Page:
Last week, almost half Australia’s population was locked down with cities on the east, west and north coast tightening pandemic restrictions due to clusters of mostly the delta variant, which is thought to be more contagious.
But Sydney, Australia’s largest city, has had the biggest number of infections and will be the last to emerge from lockdown.
Australia’s relatively-low vaccination rate is blamed for lockdowns being triggered by relatively small clusters.
Melbourne, Australia’s second-largest city which has accounted for most of Australia’s 910 COVID-19 deaths, on Tuesday reported its sixth day without a single locally-acquired case.
BERLIN — Germany is easing strict rules on travel from Britain, Portugal and some other countries that were imposed because of the rise of the more contagious delta variant of the coronavirus.
Germany’s national disease control center, the Robert Koch Institute, said late Monday that Britain, Portugal, Russia, India and Nepal will be removed from the country’s highest risk category of “virus variant areas” effective Wednesday. They will move into the second-highest category of “high-incidence areas.”
The U.K. had been in the top risk category since May 23, and was joined last Tuesday by Russia and Portugal, one of Germany’s partners in the European Union.
Airlines and others are restricted largely to transporting German citizens and residents from “virus variant areas,” and those who arrive must spend 14 days in quarantine at home.
BERLIN — Chancellor Angela Merkel says that Germany will donate 3 million doses of coronavirus vaccine to countries in the western Balkans region “as soon as possible.”
Germany said in late May that it was prepared to donate a total of 30 million doses to poorer countries before the end of this year.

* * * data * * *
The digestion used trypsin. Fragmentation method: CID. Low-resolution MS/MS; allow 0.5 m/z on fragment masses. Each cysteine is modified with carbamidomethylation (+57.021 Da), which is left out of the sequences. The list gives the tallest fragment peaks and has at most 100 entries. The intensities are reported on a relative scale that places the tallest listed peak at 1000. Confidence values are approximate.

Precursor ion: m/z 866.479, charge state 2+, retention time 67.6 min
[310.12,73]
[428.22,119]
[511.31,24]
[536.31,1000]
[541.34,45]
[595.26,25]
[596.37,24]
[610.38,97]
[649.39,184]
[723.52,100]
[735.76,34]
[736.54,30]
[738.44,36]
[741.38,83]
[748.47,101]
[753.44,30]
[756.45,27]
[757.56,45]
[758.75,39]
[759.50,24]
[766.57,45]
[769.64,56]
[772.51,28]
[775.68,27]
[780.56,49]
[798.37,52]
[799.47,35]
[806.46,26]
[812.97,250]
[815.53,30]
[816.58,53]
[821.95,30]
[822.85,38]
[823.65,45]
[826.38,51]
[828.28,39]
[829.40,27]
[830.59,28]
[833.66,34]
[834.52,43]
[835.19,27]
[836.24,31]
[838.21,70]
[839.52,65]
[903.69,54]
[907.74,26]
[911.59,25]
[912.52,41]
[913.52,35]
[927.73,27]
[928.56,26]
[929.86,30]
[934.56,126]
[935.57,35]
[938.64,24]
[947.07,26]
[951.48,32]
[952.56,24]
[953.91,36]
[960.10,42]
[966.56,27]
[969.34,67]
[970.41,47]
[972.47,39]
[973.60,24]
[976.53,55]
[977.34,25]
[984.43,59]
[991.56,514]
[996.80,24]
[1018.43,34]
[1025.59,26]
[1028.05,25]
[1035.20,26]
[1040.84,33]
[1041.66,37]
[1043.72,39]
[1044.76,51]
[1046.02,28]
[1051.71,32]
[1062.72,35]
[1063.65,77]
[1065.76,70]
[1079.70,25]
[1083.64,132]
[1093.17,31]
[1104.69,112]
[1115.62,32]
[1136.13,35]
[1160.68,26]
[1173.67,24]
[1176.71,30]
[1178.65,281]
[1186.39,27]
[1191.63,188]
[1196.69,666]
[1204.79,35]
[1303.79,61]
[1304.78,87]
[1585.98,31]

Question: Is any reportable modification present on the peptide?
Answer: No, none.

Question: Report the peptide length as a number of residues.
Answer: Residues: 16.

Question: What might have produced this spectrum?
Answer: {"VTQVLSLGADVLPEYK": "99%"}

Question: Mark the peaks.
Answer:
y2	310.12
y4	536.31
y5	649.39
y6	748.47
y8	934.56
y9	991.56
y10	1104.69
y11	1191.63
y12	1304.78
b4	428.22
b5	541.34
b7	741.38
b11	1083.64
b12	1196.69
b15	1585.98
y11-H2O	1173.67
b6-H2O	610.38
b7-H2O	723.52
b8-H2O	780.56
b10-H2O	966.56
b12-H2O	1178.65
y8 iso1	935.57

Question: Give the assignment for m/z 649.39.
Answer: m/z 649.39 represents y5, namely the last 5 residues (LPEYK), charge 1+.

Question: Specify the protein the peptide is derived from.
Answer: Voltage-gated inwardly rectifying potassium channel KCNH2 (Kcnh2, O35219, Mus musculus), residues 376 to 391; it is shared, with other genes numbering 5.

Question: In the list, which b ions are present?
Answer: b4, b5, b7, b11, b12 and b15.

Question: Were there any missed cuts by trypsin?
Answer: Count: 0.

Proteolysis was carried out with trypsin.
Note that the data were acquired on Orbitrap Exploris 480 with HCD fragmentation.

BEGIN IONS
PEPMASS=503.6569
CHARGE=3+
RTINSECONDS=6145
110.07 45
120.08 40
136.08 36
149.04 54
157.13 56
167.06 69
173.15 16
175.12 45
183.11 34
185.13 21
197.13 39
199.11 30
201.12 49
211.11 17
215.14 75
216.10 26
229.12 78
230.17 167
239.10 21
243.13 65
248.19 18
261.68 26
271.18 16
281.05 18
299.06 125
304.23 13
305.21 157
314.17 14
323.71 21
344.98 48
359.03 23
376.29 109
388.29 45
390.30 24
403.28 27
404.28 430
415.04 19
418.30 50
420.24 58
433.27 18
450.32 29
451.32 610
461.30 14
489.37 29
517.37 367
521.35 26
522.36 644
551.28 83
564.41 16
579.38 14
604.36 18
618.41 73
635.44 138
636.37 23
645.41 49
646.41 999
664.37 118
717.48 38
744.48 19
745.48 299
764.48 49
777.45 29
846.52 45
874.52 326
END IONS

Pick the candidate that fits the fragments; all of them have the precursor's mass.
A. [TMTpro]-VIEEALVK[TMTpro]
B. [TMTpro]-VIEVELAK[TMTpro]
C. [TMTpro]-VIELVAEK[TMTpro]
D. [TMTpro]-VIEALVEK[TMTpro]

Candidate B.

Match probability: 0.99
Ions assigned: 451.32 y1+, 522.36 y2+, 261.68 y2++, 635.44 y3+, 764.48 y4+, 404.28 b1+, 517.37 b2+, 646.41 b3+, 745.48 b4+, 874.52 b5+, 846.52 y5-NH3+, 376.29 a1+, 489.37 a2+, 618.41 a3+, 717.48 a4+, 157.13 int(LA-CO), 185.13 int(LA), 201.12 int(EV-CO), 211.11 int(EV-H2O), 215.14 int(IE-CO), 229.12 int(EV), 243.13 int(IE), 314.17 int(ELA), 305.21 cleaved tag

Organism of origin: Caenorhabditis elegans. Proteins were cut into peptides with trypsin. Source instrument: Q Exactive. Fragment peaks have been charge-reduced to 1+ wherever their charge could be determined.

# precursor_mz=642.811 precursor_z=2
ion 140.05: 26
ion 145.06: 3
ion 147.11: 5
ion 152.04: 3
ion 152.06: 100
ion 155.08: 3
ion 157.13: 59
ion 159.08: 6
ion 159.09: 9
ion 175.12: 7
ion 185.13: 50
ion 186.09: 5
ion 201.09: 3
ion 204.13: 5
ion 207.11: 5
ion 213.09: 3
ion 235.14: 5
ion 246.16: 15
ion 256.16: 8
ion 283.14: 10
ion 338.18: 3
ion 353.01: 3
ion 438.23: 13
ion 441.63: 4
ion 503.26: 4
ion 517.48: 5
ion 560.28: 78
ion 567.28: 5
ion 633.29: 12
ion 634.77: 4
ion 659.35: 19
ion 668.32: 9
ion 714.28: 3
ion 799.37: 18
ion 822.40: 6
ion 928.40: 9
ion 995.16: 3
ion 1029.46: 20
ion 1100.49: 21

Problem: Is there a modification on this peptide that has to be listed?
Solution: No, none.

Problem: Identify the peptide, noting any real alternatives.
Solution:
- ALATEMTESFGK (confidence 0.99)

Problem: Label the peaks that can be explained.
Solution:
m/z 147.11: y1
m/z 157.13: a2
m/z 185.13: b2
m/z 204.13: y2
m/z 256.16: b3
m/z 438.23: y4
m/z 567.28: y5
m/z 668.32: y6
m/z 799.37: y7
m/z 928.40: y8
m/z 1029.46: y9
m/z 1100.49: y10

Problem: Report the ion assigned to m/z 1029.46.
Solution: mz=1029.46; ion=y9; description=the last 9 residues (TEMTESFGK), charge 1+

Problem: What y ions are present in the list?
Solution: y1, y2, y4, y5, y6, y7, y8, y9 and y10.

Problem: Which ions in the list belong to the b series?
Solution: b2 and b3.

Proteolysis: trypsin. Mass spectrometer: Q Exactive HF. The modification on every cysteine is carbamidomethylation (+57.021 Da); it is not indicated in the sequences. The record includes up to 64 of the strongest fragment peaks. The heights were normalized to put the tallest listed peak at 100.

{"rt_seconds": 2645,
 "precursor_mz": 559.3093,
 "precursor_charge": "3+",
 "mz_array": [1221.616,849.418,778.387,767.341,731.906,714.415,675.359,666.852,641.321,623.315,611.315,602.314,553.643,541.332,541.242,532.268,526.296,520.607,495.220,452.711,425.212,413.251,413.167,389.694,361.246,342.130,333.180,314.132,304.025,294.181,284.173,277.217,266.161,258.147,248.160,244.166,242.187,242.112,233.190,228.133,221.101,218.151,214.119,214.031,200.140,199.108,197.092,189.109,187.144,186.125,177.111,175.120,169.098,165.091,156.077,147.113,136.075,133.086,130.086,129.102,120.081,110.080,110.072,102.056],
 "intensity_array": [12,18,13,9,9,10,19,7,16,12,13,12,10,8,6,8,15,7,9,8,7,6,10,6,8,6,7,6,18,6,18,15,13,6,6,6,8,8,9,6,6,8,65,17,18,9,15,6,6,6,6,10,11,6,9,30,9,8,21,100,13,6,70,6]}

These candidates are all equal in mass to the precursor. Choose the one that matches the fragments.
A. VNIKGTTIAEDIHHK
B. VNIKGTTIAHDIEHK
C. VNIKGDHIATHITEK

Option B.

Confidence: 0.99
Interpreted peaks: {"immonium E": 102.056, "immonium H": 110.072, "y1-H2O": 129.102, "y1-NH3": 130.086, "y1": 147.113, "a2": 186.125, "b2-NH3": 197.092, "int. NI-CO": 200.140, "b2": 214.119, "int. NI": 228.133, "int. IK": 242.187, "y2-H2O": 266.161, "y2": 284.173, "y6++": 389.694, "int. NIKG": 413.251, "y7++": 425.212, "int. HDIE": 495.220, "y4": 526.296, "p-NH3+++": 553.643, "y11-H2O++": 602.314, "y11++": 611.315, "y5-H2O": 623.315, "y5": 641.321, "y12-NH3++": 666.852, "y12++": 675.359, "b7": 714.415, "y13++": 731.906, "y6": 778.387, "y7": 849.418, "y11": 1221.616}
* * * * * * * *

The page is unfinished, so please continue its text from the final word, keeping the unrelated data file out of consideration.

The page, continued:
Merkel said Monday that most of those doses will be given to the U.N.-backed COVAX program to get vaccines to needy nations, but 3 million will be given directly to the western Balkan countries. She spoke after a video meeting with leaders from the region.
She didn’t give a specific timeline for the donations.
MADRID — Some regions in Spain are reinstating nightlife restrictions only weeks after dropping them, part of an attempt to stem a spiraling number of coronavirus infections among unvaccinated young people.
Fearing that the surging virus could strain healthcare services, health officials in several parts of the country are also hurrying to reach people under 30 with COVID-19 vaccines. Spain’s strict vaccination rollout has so far focused on older, more vulnerable groups.
On Friday, the 14-day contagion rate among those ages 20 to 29 years was nearly three times the national average.
The virus has also spread among teenagers as a result of trips and parties to celebrate the end of the school year.
MOSCOW — Officials in Moscow say early trials of Russia’s Sputnik V vaccine have started in the city among children ages 12 to 17.
Deputy Mayor Anastasia Rakova said Monday that 100 volunteers have been recruited who haven’t been previously infected with the coronavirus and don’t have health issues that would prevent them from getting the shots. Rakova said the youths will receive a small dose of Sputnik V than what is usually administered for adults.
The new trial comes as Russia faces a sharp surge in coronavirus infections and struggles to ramp up its low vaccine uptake. As of last week, only 23 million people, or just over 15% of the country’s 146-million population, have received at least one shot of a coronavirus vaccine.
JAKARTA, Indonesia — Indonesia is requiring foreign visitors to be fully vaccinated as one of the entry requirements as the country tries to curb the spread of COVID-19.
Ganip Warsito, National Task Force for COVID-19 Mitigation Chief, says that starting on Tuesday, both foreigners and Indonesian nationals entering the country have to show digital or physical proof that they have been fully vaccinated.
The obligation to show vaccination cards can be excluded in some cases, including diplomatic visas and service visas, and during official visits at ministerial level.
The government is also extending the quarantine time for foreign travelers from five days to eight days.